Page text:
Graduate Theses & Dissertations

Canadian Refugee Policy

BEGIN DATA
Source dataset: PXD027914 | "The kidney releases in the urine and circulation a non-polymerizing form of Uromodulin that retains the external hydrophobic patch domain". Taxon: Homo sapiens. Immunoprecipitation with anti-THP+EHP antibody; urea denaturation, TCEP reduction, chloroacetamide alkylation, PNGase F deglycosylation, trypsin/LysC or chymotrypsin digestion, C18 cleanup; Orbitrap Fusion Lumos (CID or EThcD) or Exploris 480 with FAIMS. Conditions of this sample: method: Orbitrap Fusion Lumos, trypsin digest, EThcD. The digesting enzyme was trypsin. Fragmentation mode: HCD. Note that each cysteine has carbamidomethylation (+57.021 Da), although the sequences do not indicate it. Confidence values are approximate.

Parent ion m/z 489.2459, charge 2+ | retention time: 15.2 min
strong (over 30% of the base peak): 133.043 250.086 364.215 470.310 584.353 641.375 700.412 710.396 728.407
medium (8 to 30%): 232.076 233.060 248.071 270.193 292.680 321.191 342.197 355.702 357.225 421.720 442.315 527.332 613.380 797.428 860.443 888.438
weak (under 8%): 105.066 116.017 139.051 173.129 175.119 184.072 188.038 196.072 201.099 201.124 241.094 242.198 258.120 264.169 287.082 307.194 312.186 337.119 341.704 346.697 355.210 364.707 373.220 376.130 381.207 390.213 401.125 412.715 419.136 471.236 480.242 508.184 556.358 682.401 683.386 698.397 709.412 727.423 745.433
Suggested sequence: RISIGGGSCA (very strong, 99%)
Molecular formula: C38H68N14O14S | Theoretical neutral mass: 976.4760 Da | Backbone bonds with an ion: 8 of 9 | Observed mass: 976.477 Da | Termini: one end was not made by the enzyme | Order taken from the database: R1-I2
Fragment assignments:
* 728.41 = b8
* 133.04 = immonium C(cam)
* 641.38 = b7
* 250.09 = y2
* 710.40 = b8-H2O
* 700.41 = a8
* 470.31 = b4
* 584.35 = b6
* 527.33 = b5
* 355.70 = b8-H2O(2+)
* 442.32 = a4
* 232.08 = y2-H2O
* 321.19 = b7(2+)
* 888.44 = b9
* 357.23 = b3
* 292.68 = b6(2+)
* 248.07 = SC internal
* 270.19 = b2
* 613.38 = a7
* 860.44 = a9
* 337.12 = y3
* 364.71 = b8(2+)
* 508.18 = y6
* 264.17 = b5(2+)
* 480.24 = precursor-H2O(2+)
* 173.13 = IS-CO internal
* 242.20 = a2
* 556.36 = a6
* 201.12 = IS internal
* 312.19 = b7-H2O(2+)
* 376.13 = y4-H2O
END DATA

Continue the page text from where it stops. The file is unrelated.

This dissertation is an inquiry into the politics of the frame in Canadian refugee policy. It is focused on "framing," thereby taking up the stance of critical policy studies while pressing the contribution of Donald Schön and Martin Rein in a critical and politically inflected direction. The dissertation unfolds as a political history of Canadian refugee policy that provides a "contextual mapping," relevant to both inquiry and action in regard to the framing of refugees. The main argument is that twentieth- and twenty-first- century refugee policy in Canada is a story of three shifting meta-frames: beginning with humanitarianism (in the inter-War years and the post-World War II period); shifting to neo-humanitarianism (beginning in the late 1970s, in connection with the rise of neoliberalism); then shifting again (beginning in the 1990s) to securitization. The concept of a meta-frame here is analogous to that of a "metacultural frame" in Schön and Rein, but accents political rather than cultural dimensions. This concept is developed in a manner suitable to a political history by illustrating how meta-frames both become stable and change. With humanitarianism, the refugee was typically portrayed in ambivalent terms - both deserving of and entitled to protection, while also posing a burden for the national interest. In the context of neo-humanitarianism, this ambivalence began to wane, and the refugee was more typically portrayed as a potential criminal. With securitization, especially as it has become entrenched and intensified, the refugee has been more typically portrayed as a potential terrorist. The analysis includes a focus on the particular importance of ambivalence and contingency in the politics of the frame. Securitization has become so deeply entrenched since September 11, 2001 that it appears virtually fixed in place. However, it may still become possible in moments of contingency for refugee advocates to destabilize the securitization meta-frame and help shift the framing of refugees into a more hospitable register. Author Keywords: ambivalence, contingency, humanitarianism, neo-humanitarianism, refugees, securitization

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